It is about bettering your physical self but it is really about realizing physical limits that our prehistoric ancestors expanded, which modern society has narrowed to our comfort zones. The subtext, with the band of tough guys, giggling girls looking on, and having a beer together, is about being a man.

The article fell into my lap at a perfect time because the night prior I watched the Morgan Spurlock (Supersize Me) produced movie A Brony Tale, by film maker Brent Hodge, about bronies - young men who are fans of My Little Pony. Hodge and As
hleigh Ball, a voice-over talent for two of the show's characters, set off from British Columbia to the New York hosted Bronycon, to come face to face with her and the show's fans. 

Much discussed is the question of what is manly, and whether or not you can be a real man and like colorful cartoon ponies designed for little girls. The military-, gym-rat-, and motorcycle riding-bronies say yes.

The documentary is very optimistic and well done, and Ball is a great personality to tag along with. Coincidentally she is also the lead singer of Hey Ocean!

Below is the trailer for A Brony Tale, and a video of the Hey Ocean! hit song Big Blue Wave.

Sunday, December 7, 2014

The Personal Selflessness of Ida Lebenstein

by Drew Martin
Last night I saw the Polish film Ida, which is about a young lady named Ida Lebenstein (played by Agata Trzebuchowska) who was orphaned, and then raised in a convent. She is told she has an aunt whom she should visit before taking her vows to become a nun. The aunt, a bad ass communist state prosecutor, informs her they are Jewish and takes her to the house in which she lived as an infant. The tenants are the Polish Catholic family that hid and fed Ida's family during WWII but then murdered Ida's mom with her aunt's toddler son, and buried them in the woods when they understood that they too would be killed by the Nazis if they were discovered to be hiding Jews. The aunt had left her son to go off and fight, and young Ida was saved because she could pass as a gentile, whereas her cousin was darker and circumcised. The same man that killed her mother, took Ida to the convent.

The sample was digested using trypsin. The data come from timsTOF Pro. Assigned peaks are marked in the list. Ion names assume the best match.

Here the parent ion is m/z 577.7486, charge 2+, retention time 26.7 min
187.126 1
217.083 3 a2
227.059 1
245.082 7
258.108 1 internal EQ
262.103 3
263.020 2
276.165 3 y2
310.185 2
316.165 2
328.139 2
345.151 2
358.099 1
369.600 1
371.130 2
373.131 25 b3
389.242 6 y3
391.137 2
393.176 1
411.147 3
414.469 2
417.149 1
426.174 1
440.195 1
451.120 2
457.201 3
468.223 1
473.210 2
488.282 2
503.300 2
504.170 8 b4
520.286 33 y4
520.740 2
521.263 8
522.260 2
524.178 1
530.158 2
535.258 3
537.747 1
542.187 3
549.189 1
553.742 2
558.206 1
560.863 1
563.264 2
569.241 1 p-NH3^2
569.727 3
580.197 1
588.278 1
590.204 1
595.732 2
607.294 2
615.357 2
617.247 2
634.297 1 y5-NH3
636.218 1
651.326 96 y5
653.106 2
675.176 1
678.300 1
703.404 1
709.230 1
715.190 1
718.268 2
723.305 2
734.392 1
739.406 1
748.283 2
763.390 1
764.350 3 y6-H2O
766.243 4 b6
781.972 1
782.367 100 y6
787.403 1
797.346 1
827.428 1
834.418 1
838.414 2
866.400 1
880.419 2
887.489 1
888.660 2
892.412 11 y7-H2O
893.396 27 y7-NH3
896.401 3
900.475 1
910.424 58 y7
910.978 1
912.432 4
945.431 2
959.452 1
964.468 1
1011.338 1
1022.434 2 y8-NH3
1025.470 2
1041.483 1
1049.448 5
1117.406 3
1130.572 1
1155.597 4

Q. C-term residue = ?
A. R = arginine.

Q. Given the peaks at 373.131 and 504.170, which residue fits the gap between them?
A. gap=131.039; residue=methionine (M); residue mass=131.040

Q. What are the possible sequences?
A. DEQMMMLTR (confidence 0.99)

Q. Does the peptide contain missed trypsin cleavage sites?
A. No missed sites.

The story unfolds along this narrative, and while this is not a movie review, I do want to point out two art-related moments that I found interesting. The first is the very opening scene. We see Ida intently working on a sculptural object (pictured top). With its long hair, the piece could be a self portrait, but it turns out she is putting the finishing touches on a restored Christ statue, which she and other nuns-to-be then carry out to the convent yard and place on a pedestal in a crater-like ring. This play on what might be personal that is actually selfless is a theme throughout the film. Ida's exposure to the lives of others who are out for personal satisfaction ends up strengthening her Christian faith.

The second artsy scene is regarding Ida's mom, Róża (Rose). The aunt tells Ida that her mom was quite artistic, and once she even made a stained glass window for the cows so they would be happy. While visiting the home, which the family that killed her mom then occupied, Ida wanders into the cow shed and sees the window (pictured second from top). Ida is a black and white film so we never see the window in full color but it works not only as a symbol of her creative mom, but also alludes to her own religious calling. In a way this moment is a kind of a return to the manger scene from which she went out into the world and led a Christian life.

Sunday, November 30, 2014

Grand Opening Art Lab

by Drew Martin
I have good memories of playing in my father's laboratory when he went in on the weekends to "change samples." This was during the 1970s and was prior to the personal computer revolution. So my brother and I had access to the first computer games (before Atari), as well as cool things you find in labs, such as dry ice and liquid nitrogen, in which we would fast freeze rubber tubes and flowers, and then smash them on the floor.